With these two beers, and others I’ve tried recently – North Brewing Co’s Bulkhead and Magic Rock’s The Stooge, both excellent from cask – there is clearly life in the style amongst UK brewers, even if the parameters of the style are being ever more stretched. 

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Opinion and rants, Reviews and events

Session 119 – Discomfort Beer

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This post is a contribution to Beer Blogging Friday where a host volunteers to choose a topic for bloggers to write about and then collates the responses.  This time,  Alec Latham has chosen the topic of “Discomfort Beer”, and contributions are focused on beers that challenged, disgusted, or changed the opinion of the writer.

Back in about 2011, I thought I ‘knew’ about beer, mainly because I’d successfully booked a trip to Brussels in 2006 and it coincided with the annual Brussels beer weekend – not that I knew it was on. My partner and I enjoyed it so much that we roped in a few others for a return trip the year after, and the year after that.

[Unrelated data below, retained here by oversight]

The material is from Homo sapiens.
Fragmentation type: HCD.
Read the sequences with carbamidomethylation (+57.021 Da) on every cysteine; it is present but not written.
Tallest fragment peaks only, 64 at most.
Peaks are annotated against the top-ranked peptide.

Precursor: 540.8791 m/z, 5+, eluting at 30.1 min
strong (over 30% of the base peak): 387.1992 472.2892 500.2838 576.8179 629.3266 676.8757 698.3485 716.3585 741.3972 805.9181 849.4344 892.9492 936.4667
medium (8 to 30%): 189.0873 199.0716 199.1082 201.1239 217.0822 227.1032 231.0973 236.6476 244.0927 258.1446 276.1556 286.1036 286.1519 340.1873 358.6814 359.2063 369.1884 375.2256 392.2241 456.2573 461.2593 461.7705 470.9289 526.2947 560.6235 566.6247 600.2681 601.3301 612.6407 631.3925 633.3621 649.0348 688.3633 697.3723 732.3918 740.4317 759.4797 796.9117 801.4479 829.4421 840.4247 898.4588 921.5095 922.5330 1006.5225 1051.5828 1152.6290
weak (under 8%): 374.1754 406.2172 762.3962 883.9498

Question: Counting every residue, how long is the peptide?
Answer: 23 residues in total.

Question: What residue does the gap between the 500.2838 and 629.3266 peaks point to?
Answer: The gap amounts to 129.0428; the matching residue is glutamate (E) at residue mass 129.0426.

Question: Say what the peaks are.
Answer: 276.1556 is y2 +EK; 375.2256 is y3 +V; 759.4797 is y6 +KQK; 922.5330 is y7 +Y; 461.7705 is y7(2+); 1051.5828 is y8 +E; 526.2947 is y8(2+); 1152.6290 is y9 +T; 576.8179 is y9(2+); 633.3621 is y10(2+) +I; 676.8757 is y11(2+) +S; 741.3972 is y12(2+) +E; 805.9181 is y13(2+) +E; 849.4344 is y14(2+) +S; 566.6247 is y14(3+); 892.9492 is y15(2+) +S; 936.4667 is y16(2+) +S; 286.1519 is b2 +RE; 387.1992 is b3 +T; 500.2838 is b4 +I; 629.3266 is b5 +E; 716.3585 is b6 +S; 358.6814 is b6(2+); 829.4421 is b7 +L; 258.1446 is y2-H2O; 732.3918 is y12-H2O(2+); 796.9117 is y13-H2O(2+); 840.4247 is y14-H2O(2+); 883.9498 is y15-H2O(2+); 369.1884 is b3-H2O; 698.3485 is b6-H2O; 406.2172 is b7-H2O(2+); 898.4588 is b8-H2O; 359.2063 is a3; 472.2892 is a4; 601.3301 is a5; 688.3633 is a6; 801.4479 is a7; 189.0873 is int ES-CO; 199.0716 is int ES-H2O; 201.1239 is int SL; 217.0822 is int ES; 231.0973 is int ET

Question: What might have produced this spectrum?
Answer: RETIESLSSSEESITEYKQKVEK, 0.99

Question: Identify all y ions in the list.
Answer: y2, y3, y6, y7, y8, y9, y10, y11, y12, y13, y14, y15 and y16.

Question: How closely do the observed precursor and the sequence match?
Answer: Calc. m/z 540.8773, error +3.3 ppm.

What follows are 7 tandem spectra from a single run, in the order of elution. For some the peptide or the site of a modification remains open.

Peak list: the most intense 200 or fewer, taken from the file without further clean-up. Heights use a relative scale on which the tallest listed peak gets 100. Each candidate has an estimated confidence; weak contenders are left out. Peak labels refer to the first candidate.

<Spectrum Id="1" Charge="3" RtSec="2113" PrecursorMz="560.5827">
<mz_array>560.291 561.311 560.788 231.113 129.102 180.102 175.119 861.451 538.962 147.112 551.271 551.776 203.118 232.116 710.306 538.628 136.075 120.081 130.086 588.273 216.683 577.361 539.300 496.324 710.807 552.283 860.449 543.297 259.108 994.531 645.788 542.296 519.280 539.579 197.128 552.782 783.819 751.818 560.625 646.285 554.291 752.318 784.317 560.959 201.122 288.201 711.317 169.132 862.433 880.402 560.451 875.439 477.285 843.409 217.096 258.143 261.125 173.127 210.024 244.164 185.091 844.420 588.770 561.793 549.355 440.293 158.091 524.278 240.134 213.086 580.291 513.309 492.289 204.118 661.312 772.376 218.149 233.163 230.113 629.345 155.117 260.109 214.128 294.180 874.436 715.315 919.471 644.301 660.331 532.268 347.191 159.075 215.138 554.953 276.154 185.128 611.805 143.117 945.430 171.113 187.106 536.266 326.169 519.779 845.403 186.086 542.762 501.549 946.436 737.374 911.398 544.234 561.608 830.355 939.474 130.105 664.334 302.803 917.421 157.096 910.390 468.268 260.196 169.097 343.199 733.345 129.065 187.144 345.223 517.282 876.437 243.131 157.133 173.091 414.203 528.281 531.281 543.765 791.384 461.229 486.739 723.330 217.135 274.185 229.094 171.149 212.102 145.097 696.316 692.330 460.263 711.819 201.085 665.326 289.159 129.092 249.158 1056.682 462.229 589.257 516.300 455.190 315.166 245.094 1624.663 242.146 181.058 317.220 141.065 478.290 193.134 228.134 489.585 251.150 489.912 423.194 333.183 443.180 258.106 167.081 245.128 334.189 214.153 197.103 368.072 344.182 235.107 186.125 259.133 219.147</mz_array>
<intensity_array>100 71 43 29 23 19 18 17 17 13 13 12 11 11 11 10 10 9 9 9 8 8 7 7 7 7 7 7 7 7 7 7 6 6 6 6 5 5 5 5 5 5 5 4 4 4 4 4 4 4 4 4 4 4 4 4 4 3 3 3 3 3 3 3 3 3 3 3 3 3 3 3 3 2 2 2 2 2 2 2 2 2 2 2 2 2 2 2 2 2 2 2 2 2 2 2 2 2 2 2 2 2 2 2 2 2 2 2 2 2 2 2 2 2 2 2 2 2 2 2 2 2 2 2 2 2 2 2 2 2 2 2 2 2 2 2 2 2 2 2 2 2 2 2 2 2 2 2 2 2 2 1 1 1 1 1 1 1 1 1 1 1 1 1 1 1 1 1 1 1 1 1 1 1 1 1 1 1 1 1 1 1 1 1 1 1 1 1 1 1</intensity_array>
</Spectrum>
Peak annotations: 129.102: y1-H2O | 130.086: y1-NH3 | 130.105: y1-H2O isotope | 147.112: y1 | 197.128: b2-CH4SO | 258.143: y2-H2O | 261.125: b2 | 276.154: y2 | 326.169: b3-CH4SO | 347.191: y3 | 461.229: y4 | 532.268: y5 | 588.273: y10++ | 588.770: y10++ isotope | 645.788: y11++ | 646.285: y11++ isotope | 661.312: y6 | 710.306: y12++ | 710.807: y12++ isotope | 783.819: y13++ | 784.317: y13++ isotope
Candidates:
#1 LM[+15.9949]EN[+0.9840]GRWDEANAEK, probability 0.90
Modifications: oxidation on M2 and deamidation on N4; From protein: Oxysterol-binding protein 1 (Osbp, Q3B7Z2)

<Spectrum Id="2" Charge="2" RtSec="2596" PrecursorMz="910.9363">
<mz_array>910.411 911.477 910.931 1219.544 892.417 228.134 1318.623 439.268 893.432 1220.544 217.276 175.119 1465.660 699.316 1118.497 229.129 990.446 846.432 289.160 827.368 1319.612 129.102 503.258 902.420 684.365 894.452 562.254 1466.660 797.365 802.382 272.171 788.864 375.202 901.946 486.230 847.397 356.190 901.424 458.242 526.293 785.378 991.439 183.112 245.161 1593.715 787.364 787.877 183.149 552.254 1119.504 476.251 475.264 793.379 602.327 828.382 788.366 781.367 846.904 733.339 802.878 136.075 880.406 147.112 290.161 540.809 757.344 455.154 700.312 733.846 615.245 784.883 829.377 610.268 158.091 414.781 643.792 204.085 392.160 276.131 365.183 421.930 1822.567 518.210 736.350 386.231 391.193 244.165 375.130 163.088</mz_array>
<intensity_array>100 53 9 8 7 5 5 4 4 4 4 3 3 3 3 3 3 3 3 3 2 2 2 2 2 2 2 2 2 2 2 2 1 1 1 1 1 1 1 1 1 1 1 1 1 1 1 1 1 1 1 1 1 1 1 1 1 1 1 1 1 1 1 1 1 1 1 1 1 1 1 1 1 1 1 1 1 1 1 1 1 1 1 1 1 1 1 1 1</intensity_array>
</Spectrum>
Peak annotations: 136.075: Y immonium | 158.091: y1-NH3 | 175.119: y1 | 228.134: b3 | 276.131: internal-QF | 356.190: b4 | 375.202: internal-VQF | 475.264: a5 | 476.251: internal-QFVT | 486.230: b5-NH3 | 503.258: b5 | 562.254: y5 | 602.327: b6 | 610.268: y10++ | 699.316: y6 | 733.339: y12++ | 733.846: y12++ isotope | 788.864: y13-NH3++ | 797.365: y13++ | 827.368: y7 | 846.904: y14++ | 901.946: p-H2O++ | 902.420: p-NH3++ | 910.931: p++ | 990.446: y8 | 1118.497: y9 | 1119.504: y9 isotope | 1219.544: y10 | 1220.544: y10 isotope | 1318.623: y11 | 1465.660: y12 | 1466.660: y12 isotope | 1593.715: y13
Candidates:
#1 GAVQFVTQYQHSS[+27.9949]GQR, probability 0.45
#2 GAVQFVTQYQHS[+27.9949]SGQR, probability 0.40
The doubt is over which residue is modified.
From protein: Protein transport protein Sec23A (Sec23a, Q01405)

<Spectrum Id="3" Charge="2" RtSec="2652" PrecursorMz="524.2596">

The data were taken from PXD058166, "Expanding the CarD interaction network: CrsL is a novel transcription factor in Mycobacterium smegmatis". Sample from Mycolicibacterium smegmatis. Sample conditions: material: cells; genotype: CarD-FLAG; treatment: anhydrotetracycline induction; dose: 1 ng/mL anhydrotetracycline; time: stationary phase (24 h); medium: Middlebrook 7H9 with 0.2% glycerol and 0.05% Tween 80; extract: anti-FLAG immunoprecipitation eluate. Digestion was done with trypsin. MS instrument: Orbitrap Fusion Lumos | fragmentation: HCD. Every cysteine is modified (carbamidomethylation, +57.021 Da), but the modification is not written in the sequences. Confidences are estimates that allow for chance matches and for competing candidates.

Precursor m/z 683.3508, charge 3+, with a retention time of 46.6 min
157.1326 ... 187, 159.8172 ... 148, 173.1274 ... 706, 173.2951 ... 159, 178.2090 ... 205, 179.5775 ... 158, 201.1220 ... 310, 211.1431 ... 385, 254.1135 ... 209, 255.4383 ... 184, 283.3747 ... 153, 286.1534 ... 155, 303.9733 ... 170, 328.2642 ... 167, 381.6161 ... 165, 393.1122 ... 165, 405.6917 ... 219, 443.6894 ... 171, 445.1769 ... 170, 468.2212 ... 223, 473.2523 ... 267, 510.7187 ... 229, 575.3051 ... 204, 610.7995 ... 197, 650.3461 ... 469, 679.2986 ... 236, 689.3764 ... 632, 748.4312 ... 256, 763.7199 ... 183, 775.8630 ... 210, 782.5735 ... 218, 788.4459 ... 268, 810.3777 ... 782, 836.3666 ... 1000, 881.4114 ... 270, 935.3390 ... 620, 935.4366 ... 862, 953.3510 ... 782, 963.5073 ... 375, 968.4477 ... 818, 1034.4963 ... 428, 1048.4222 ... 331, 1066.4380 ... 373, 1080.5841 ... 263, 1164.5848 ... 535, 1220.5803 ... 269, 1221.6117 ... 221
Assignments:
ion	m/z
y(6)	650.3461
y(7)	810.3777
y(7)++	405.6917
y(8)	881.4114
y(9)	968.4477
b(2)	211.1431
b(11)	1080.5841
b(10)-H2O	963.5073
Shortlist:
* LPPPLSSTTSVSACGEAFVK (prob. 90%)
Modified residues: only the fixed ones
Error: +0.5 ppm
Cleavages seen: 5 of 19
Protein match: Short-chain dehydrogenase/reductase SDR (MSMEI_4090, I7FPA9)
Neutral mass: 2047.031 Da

With these repeat visits, I had chucked back what I thought at the time were exceptionally strong beers, in a rather typically cavalier youngish Brit abroad fashion. We shared and tried a list of beers that I cannot recall in much detail, and I certainly didn’t really make any attempt to learn much about them at the time. Beer was beer, even Belgian beer. We laughed at the silly outfits of the brewers at the parade, and even made some jokes about the name of some bloke called Michael Jackson sitting in a tent with a load of books he was signing.